Since first piloted in 2009, the IASC Gender Marker has challenged all of us humanitarians to think about Gender in the Needs, Activities and Outputs of humanitarian projects and programmes. Thanks to a comprehensive review in 2014, the IASC Gender Marker has undergone rigorous revision and was piloted in a series of countries in 2015-2017.
The Gender with Age Marker (GAM) facilitates localising humanitarian responses by building programming on how a person’s gender and age affect the way he or she is impacted by emergencies. In every society, women and girls, men and boys have different needs and roles. This affects how they access and use resources and how they treat each other. These roles change with age. Understanding the different roles for different age groups for each gender deepens the gender analysis. Other factors such as ethnicity, disabilities, economic status can also influence needs and roles which should affect programming.
The GAM uses Gender Equality Measures (GEMs) to breakdown the elements of programming to ensure basic programming steps are taken and that they are linked. It helps programming staff to refine humanitarian action at Design (DP) and Monitoring (MP) Phases.
For more details on the tool please read the IASC GAM overview and see the materials provided below.
The GenCap advisors will be supporting country operations to learn about gender equality programming and applying the IASC GAM.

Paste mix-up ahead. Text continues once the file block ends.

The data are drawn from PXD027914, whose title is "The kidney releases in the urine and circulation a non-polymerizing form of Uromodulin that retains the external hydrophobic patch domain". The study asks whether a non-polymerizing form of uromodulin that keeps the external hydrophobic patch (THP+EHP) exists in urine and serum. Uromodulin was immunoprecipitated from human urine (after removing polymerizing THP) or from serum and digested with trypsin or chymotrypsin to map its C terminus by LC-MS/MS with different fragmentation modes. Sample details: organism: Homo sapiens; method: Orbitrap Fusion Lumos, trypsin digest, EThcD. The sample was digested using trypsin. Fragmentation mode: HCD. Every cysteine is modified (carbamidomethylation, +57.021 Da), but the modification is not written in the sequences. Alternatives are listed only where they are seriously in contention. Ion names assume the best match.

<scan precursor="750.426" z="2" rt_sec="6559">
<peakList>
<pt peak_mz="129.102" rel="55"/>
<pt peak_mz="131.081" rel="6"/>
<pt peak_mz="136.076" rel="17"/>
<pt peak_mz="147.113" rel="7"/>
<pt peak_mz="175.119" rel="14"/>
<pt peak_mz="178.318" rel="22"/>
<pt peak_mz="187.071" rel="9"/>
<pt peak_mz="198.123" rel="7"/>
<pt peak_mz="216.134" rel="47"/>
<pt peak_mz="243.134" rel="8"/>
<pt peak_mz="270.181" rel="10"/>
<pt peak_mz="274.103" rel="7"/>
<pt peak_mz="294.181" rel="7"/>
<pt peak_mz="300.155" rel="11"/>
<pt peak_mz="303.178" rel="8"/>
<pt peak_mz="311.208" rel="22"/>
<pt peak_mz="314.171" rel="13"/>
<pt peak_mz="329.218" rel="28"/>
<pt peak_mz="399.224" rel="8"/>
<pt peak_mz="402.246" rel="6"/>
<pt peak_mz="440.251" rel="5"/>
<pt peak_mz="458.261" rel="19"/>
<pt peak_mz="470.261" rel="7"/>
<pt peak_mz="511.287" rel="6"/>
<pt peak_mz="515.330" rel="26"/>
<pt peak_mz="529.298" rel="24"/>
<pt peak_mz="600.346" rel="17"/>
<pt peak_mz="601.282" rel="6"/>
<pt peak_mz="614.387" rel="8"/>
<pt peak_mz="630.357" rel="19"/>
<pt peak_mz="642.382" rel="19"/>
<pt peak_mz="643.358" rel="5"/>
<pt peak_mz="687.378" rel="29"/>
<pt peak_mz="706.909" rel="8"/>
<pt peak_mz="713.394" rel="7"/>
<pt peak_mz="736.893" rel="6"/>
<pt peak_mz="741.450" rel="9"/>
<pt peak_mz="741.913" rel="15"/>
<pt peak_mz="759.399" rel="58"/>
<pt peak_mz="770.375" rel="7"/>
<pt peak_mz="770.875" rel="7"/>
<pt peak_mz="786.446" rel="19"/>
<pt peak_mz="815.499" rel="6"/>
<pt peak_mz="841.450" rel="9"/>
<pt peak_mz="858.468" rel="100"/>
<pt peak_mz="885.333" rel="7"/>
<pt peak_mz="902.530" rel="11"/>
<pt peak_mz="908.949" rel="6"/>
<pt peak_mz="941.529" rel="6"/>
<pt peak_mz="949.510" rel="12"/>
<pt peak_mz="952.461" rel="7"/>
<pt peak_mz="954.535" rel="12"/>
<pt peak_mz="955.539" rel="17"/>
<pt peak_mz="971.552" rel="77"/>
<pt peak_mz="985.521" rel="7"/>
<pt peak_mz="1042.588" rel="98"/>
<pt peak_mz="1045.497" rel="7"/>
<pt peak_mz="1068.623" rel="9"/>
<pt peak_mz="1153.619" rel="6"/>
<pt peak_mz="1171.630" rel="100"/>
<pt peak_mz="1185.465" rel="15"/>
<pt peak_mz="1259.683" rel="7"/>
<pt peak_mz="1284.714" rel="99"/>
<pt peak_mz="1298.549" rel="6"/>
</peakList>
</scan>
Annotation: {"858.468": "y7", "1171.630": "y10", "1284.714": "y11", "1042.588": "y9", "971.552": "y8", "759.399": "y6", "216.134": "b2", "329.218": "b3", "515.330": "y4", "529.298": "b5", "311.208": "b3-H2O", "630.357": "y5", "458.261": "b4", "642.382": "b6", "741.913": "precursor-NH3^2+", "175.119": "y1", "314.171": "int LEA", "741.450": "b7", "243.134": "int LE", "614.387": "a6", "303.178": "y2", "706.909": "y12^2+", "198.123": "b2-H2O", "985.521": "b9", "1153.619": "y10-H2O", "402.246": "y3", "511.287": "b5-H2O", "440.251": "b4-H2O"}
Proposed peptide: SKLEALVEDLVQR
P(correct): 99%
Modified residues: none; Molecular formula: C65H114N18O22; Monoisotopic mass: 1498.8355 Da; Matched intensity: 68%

Watch (and contribute to) this space!
We plan to use this platform to share information with you, the custodians of this practical tool. The more people who get involved, the better! We look forward to working together on fostering better understanding and commitment towards the achievement of the goal of gender equality, especially in understanding how the humanitarian sector is making strides in terms of gender and inclusiveness and how it is strategically moving towards more concrete and measurable results for gender equality!
The materials you are about to read are the result of extensive consultations at the field and headquarters levels on developing a practical tool for Quality Programming with a gender lens.
In the meantime, should you have any feedback/question to share with us, please do not hesitate to contact GenCap Advisor Deborah Clifton email@example.com.
Want examples of good practice?
In order to have a virtual library of good gender equality practice, please share your stories, reports, photos or videos so we can post them on this website.
Do not hesitate to send us information on initiatives undertaken through the implementation of the GAM or progress made in better considering women and girls, men and boys’ roles in programming.